Neil Michael Hagerty & The Howling Hex | The Pinhook | Clubs & Concerts | Indy Week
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Neil Michael Hagerty & The Howling Hex 

When: Wed., Sept. 21, 9 p.m. 2016
Price: $10



Neil Hagerty is an indie rock iconoclast. As a teenager, playing with Jon Spencer in the raw and scrappy Pussy Galore, he infused classic rock riffs with the band's noisy punk foundation, even convincing the group to record a reverent, if damaged cover of the Rolling Stones' Exile on Main Street. But Hagerty's greatest early-career success came with Royal Trux, the band he founded in 1987 with his then-partner, Jennifer Herrema. By the time Royal Trux broke up in 2001, Hagerty and Herrema had steered the band from blown-out psych-rock experiments and riff-rock deconstruction into a major-label outfit that churned groove-driven rock with punk intensity.

Despite his unconventional and occasionally confrontational bucking of alt-rock trends, Hagerty's bands attracted a cult following that stuck with him as he went solo as The Howling Hex. In Hagerty's post-Trux career, he's further explored thick riffs that pulse through unconventional tones and sharp rhythms. Hagerty's latest, Denver, is an ode to his adopted hometown, full of stringy Velvet Underground riffs and staccato percussion that would be at home in the Talking Heads' catalog. Hagerty's playful mutation of rock's basic idioms makes Denver feel at once familiar and totally alien.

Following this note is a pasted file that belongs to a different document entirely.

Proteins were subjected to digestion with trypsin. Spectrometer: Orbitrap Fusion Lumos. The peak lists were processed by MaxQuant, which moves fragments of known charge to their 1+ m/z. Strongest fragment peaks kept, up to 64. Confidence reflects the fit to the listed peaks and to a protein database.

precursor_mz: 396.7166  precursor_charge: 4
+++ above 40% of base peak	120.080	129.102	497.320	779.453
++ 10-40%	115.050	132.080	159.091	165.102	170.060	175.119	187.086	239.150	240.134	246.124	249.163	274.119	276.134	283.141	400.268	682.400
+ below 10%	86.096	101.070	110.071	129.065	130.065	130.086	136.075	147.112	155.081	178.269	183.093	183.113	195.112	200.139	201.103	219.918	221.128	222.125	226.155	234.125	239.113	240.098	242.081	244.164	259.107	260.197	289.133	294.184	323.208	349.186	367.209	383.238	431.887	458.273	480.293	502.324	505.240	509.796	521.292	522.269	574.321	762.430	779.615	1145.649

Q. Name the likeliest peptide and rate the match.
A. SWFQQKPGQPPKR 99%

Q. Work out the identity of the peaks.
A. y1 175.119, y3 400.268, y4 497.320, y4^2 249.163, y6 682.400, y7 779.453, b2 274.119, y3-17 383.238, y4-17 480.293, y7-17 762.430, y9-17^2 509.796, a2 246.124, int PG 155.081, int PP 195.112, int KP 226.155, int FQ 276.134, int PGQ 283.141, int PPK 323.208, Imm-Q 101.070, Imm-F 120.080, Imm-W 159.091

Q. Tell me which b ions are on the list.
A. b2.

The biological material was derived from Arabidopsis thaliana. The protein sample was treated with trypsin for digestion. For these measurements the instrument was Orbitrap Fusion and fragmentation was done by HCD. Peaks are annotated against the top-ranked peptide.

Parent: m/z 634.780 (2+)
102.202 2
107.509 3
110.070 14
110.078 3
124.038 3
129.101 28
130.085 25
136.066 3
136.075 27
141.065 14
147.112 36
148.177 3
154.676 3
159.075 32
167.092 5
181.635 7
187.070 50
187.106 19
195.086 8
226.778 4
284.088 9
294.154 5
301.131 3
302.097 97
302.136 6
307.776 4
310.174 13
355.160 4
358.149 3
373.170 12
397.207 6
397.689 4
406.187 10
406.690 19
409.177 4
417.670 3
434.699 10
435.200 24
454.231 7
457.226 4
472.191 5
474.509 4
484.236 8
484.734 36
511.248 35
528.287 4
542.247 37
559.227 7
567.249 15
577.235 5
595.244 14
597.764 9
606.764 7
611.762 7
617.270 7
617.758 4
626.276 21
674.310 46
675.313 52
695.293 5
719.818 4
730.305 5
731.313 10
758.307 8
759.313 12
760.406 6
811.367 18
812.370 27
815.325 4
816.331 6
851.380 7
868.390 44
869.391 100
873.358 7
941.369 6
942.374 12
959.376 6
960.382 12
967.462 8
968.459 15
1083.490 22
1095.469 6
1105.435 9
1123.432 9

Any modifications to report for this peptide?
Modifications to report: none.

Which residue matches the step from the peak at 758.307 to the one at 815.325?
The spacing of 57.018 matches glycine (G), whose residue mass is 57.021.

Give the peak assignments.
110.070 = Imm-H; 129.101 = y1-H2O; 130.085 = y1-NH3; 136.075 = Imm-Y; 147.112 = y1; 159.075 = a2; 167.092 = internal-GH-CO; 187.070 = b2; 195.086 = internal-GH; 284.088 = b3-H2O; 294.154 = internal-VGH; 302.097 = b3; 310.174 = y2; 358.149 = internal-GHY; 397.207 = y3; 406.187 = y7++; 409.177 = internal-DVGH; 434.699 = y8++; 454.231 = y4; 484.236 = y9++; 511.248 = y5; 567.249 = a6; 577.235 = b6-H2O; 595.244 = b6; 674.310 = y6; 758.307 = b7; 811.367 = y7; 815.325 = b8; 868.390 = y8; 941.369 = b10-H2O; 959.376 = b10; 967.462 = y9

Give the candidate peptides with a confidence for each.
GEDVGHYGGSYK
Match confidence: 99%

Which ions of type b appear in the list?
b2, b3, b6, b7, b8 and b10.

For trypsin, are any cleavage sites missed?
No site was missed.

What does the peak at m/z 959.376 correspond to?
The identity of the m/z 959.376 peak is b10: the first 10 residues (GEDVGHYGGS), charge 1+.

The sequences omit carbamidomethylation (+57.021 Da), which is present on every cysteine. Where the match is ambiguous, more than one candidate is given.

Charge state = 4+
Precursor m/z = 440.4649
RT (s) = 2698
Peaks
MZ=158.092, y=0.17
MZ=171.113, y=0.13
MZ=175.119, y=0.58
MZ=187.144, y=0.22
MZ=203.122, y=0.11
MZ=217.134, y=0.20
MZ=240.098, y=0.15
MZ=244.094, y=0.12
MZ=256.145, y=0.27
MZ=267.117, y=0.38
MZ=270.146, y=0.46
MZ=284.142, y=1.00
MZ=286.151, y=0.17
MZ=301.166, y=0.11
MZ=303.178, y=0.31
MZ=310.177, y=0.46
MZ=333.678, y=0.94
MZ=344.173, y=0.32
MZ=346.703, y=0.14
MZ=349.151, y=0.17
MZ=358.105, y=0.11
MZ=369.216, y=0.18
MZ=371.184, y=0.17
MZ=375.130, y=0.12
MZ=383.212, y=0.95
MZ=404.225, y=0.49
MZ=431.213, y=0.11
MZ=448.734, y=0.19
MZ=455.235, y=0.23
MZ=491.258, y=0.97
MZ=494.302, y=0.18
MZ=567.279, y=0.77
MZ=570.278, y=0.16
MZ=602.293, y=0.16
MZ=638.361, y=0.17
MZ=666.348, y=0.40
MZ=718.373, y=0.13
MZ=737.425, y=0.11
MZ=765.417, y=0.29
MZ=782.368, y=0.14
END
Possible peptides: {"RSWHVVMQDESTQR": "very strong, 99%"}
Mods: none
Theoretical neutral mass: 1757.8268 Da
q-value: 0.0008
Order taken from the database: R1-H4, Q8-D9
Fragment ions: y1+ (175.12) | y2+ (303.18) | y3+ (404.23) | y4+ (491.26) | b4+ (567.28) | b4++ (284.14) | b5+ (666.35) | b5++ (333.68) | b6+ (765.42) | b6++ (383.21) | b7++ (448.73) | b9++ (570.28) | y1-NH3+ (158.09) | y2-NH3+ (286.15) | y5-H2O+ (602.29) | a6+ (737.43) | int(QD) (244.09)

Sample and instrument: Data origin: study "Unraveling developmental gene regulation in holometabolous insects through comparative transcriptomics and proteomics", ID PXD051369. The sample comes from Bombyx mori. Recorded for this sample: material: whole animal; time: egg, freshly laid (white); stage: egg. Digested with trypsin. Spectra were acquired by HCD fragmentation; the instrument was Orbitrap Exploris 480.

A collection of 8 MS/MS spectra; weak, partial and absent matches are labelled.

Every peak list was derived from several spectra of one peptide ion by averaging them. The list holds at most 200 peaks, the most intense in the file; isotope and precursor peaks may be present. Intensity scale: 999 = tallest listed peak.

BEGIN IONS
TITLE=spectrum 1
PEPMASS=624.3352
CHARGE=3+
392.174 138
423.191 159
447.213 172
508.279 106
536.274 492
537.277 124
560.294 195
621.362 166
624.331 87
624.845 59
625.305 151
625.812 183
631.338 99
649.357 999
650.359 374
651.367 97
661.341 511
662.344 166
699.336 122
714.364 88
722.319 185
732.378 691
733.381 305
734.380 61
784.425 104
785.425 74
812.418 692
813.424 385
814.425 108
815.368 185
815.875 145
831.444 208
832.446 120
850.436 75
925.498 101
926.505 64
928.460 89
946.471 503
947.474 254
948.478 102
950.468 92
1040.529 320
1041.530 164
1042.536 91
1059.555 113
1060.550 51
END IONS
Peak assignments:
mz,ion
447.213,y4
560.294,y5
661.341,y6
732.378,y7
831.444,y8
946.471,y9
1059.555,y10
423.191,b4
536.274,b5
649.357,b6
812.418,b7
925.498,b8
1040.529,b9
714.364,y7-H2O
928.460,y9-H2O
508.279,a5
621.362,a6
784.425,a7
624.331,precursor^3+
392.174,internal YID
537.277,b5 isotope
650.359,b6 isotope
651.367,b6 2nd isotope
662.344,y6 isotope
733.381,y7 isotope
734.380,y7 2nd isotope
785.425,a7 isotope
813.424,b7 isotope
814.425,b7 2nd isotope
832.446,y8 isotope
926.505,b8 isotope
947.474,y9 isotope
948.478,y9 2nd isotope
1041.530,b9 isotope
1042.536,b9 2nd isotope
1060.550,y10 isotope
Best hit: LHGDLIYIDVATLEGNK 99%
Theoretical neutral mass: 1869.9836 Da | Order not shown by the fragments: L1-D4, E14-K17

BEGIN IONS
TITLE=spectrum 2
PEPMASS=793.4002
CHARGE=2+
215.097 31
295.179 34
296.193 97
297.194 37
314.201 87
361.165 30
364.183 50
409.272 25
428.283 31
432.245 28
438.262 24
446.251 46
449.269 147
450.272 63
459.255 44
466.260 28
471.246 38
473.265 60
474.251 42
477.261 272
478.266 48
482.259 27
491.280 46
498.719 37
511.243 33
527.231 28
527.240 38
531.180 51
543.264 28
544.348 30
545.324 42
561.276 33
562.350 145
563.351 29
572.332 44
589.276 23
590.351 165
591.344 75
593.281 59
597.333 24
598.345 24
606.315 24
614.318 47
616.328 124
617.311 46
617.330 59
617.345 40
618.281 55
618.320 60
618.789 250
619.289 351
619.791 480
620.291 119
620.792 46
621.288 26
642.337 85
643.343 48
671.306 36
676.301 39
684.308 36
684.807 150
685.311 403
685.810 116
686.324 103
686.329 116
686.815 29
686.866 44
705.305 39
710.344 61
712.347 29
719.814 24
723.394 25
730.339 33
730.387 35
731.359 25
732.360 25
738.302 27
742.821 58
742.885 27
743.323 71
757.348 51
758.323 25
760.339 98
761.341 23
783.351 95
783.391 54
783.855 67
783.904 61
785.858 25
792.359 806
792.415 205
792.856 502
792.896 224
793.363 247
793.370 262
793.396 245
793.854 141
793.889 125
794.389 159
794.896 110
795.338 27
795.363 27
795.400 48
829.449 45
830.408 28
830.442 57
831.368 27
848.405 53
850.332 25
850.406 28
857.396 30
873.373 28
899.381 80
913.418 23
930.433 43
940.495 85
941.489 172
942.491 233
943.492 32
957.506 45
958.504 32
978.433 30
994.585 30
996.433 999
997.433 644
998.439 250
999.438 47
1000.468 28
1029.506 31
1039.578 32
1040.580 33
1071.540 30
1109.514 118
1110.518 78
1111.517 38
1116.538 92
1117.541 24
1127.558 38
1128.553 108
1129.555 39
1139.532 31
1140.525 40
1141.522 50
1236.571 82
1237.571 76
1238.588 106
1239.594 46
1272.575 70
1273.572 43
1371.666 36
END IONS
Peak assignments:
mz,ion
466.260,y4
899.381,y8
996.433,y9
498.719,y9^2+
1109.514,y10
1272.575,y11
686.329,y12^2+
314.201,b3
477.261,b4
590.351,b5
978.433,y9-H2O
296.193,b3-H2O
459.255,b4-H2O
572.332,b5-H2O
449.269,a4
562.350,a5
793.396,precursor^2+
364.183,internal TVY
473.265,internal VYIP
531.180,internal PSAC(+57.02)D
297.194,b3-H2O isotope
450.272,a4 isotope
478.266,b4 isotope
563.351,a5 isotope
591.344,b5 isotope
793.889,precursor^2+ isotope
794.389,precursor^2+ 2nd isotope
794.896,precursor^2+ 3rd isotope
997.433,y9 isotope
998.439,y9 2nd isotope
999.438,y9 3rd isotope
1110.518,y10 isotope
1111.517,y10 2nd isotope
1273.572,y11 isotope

On "Random Friends," Hagerty unspools a cascading riff that clashes with a dense bass throb and his gruff sing-speak refrains. It's an easy complement to nouveau post-punk acts like Parquet Courts. "Mountain" rides an insistent backbeat—a distant cousin to the Knack's slick new wave—while Hagerty slathers grungy guitar licks across the song's pop veneer. At the chorus, Hagerty and his band belt lackadaisically, "Long enough is comin' real soon/Waiting for respect/Not wrong/Not right."

It's easy to read that refrain as a bitter summation of a career lived at the fringes of a fickle indie rock scene. But the Howling Hex sounds as confident on Denver as it ever has. Taking cues from the ranchera and norteño sounds popular in Colorado, Hagerty and his band sound invigorated as they branch out from their blues-based bedrock. But these expansions haven't changed the character of the band. "We take a very narrow rhythmic thing, then stretch it out to see what happens," Hagerty told Colorado's Westword. "That's the style of music we play: stoned-out jams played over a norteño beat."

Whatever the beat he's marching to these days, Hagerty makes jams that are consistently off-kilter, showing a novel approach to familiar sounds, with enviable nonchalance. —Bryan C. Reed

9 p.m., $10,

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